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Purchasing Power & Centrality

Data for 2013, extrapolation bulwiengesa
Current data published by MB-Research was revised due to the Census 2011 population figures and is now based on annual average population data. As a result this data cannot be compared to previous publications. As at September 2013 there is only base purchasing power data (no retail related or retail spending data). Therefore data published in RIWIS, at the moment, is an extrapolation by bulwiengesa based on the new MB-Research data. As soon as we have additional data this will be published in RIWIS.

Data 2005-2012
The data from MB-Research starts at 2005, any data before 2005 is based on calculations by bulwiengesa using the disposable income figrues of the National Accounts Group (VGRdL). As the methodology of both sources differs, data before 2005 can only be taken as rough estimations indicating trends compared to the more current figures.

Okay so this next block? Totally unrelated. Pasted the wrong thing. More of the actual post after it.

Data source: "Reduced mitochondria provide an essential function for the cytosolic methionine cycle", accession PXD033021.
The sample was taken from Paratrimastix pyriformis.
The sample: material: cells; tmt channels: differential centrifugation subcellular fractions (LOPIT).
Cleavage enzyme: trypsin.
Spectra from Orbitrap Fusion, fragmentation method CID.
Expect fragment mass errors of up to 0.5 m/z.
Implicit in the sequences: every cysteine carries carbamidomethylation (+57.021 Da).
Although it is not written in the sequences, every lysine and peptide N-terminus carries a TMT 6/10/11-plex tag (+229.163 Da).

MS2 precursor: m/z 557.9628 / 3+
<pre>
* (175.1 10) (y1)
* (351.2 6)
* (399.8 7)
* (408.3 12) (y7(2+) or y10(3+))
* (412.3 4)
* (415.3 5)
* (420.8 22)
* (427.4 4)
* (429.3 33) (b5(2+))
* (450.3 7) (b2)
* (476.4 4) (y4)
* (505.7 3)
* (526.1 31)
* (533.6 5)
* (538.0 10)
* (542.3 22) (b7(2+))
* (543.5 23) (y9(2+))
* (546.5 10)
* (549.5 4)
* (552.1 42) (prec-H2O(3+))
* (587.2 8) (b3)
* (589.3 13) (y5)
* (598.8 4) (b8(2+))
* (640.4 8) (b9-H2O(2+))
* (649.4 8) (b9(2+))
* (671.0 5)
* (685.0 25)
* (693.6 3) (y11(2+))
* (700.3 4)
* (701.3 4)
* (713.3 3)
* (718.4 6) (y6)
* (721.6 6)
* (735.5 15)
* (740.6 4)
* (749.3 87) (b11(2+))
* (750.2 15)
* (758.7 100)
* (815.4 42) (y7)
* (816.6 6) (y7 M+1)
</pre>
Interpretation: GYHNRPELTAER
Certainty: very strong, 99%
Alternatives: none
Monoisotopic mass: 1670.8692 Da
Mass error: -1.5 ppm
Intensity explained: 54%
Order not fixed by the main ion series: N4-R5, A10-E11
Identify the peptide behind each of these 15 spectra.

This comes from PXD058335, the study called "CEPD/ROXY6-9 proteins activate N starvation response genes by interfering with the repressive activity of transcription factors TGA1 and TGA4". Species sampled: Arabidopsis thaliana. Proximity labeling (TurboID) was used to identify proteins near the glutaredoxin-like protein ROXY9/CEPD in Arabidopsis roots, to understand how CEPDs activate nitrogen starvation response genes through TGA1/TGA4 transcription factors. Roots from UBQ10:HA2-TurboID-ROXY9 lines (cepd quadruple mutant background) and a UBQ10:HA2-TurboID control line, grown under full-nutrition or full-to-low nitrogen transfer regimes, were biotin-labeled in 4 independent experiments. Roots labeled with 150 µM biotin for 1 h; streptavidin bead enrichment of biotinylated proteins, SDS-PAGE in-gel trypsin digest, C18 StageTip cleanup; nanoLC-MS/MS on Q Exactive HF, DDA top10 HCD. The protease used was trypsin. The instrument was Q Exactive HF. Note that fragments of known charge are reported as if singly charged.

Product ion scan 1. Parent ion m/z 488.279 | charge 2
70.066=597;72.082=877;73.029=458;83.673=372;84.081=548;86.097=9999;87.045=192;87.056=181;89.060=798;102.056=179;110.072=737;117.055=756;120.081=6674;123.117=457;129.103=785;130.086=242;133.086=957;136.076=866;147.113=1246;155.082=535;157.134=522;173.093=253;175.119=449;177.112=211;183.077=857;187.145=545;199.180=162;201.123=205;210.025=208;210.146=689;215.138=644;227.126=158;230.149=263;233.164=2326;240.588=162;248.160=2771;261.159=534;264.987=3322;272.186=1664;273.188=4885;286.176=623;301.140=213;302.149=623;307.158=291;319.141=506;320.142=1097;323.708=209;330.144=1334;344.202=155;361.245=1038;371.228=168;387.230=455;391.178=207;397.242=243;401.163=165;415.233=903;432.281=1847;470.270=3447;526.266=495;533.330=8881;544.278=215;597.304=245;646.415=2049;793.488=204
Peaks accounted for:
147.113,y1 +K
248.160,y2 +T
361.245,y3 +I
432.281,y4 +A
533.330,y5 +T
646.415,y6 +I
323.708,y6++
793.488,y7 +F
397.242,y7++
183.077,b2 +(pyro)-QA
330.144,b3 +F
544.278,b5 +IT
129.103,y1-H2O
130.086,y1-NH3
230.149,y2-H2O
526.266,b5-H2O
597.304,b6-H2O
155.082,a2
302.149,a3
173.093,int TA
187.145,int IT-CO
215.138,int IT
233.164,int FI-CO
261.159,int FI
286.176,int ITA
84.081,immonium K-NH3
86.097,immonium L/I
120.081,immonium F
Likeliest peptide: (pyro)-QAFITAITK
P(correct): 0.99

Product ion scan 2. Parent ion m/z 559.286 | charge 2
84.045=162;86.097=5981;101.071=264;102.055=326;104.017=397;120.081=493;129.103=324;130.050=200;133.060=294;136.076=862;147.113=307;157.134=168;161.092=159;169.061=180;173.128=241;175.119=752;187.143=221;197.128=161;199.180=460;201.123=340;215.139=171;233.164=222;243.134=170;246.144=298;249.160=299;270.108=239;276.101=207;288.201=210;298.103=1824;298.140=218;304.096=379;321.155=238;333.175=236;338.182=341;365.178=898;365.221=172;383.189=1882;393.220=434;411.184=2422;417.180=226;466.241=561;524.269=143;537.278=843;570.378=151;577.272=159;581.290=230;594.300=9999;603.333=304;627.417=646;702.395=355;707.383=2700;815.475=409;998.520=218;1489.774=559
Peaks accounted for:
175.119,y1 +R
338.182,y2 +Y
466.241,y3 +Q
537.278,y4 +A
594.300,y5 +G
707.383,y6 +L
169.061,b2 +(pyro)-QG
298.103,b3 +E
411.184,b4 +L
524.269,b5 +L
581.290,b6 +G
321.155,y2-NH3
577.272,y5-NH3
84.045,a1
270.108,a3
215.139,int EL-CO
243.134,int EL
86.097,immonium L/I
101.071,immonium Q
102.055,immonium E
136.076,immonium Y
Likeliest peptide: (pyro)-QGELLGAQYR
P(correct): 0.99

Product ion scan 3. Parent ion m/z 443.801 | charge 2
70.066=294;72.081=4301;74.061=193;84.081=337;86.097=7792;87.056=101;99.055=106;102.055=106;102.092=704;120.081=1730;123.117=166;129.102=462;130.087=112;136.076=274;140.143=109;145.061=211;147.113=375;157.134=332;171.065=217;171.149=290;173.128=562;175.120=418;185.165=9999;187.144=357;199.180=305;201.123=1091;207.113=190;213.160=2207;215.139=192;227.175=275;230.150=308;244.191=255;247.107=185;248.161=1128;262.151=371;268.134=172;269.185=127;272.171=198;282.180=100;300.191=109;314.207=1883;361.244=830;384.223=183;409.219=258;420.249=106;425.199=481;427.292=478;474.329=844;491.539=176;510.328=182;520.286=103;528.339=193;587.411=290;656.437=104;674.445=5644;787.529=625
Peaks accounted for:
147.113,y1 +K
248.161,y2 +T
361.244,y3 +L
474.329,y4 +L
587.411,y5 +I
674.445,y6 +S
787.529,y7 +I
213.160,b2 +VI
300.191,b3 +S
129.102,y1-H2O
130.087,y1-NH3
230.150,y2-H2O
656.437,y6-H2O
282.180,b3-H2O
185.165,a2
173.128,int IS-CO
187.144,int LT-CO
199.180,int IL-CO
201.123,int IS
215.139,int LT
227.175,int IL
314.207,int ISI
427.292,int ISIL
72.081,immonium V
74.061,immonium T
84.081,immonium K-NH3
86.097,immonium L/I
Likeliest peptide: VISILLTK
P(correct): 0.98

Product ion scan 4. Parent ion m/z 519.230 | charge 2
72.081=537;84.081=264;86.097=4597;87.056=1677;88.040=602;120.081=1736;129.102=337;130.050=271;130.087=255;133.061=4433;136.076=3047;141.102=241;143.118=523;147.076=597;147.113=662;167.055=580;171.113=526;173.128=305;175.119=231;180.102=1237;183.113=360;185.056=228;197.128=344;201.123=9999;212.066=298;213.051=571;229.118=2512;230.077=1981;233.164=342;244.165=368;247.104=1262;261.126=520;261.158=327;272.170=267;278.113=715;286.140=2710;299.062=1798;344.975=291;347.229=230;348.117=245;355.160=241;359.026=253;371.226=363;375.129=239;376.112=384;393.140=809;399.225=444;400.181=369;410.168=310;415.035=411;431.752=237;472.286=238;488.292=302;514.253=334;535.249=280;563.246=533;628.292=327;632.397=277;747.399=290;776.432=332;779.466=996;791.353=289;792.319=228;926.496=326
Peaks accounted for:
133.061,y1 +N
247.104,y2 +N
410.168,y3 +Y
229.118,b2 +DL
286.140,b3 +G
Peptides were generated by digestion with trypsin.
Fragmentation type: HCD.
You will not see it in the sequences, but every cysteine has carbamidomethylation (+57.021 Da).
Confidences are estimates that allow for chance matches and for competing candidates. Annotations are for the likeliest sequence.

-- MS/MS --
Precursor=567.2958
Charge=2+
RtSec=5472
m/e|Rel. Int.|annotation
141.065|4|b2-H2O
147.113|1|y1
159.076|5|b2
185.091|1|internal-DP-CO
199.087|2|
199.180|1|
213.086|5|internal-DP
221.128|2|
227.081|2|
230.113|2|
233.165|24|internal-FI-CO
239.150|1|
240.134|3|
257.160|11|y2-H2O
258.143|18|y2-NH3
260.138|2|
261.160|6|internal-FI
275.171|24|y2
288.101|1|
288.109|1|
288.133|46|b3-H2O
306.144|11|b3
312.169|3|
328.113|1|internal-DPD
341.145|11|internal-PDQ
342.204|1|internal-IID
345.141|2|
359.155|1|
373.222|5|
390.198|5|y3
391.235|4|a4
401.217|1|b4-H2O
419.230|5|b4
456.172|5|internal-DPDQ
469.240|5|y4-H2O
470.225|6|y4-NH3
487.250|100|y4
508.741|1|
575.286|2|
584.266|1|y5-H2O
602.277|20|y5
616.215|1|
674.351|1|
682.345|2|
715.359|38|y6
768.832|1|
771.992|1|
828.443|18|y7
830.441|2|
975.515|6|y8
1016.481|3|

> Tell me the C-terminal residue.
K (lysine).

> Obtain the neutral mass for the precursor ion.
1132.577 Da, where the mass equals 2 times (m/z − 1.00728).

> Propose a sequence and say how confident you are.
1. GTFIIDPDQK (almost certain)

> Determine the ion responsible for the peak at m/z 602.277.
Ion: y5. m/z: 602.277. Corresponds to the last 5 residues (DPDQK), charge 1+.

Purchasing Power
Most common are three different values describing the purchasing power of a region. Firstly the Purchasing Power Index which gives information on the level compared to Germany, as it is an index with average purchasing power set to 100.
Secondly the Purchasing Power per Capita, given in Euro. This is more or less the disposable income, not restricted to retail orientated spending, and also includes spending on housing, vacation, savings, etc.
Thirdly there is purchasing power as a share of Germany, this is simply the total absolute purchasing power of a region as share of the total purchasing power of Germany (per thousand).

Retail-Related Purchasing Power, Retail Spending
The retail-related purchasing power is the part of the purchasing power or disposable income, which can be spent in retail.

Centrality The Centrality is calculated by dividing the retail sales index with the retail-related purchasing power index and multiply it with 100.